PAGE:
Answering the second question will be a bit more tricky, partly due to its somewhat vague formulation. It will require some Natural Language Processing (NLP) and modeling techniques and will be done in a dedicated follow-up post.

Getting the data

First of all, we will need to collect a sample of restaurant reviews from both countries that we can then analyse. For simplicity we will restrict our analysis to the two capital cities Berlin and Stockholm. As a data source we will query Google Maps through their public APIs.

Getting a Random Sample of Reviews

For our analysis it would be preferable to obtain a random sample of restaurant reviews from each of the cities as this will give us the most accurate estimation of the actual reality. The Google Maps API is not really designed to provide this kind of access so we will have to come up with a process that will at least approximate a random sample as close as possible. We will describe this process in this section.

The Place Details and Nearby Search APIs

The API endpoint that will provide the actual restaurant reviews is the Place Details endpoint. As one of its inputs it requires a place_id which uniquely identifies a place (in our case a restaurant) within Google Maps. Given this identifier the API will return some information about the restaurant, among them up to five user reviews.

To obtain the place_ids of a number of restaurants in Berlin and Stockholm we will use a second endpoint, the Place Search. This endpoint provides the Nearby Search functionality that accepts a set of latitude and longitude coordinates and will return a list of up to 20 restaurants in proximity of these coordinates.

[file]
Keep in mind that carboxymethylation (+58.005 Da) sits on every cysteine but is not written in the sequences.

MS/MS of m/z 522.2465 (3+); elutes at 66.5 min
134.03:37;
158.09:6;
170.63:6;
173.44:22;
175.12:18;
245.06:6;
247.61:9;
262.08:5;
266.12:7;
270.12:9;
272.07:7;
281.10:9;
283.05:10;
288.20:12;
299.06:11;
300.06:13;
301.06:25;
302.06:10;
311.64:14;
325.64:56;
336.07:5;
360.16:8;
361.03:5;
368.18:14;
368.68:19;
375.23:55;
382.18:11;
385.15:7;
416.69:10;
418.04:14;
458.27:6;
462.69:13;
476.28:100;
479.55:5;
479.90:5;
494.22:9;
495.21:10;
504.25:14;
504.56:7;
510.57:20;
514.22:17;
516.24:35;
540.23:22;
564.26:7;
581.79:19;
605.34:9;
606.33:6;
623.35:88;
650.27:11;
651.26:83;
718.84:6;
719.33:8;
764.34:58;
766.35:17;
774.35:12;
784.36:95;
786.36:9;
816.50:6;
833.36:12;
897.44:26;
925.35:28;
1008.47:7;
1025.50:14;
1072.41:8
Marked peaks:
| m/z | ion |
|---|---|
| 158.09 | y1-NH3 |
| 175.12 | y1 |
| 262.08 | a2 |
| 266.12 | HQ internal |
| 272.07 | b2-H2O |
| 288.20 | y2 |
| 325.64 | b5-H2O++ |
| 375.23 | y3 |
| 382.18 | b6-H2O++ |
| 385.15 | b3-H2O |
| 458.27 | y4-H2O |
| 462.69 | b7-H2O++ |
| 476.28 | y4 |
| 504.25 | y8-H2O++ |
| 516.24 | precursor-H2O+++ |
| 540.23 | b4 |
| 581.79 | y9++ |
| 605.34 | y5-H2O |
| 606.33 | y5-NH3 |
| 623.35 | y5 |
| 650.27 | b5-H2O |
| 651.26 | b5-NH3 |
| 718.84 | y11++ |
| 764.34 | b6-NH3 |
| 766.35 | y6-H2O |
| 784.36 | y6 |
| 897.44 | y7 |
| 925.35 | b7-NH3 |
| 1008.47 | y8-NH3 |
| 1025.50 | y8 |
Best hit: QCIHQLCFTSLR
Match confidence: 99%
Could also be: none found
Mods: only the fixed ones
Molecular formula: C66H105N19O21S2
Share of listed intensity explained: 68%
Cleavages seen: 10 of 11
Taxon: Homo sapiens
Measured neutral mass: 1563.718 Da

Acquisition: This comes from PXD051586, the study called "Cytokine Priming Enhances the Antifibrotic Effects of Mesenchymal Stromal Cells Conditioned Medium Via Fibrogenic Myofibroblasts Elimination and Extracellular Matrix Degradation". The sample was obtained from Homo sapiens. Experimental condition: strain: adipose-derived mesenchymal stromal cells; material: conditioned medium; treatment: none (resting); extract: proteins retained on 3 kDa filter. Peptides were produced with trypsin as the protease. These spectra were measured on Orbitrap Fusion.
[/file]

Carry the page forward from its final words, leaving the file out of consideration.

So to kick off our our process of sampling restaurant reviews all we need is a number of coordinates in Berlin and Stockholm respectively.

Sampling Coordinates within the Cities

Since we would like our final sample of reviews to be as random as possible it makes sense to randomly select coordinates in the two cities. Possibly the simplest way to do that would be to sample in the bounding box of each city which can be interpreted as a rectangular approximation of a city’s boundaries.

Using this approach we would get a sample of coordinates similar to the data we can see below (note that the zoom levels of the plots are different):

We can see that this approach seems to be quite inaccurate and inefficient as it produces many points outside the actual city limits.

Therefore we will turn to a more precise method using polynomial city boundaries which can be obtained from the Open Street Map project. Sampling coordinates from this more complex geometric structure is not as straightforward as for the rectangular bounding box but luckily it has already been implemented in the spsample function from the R package sp.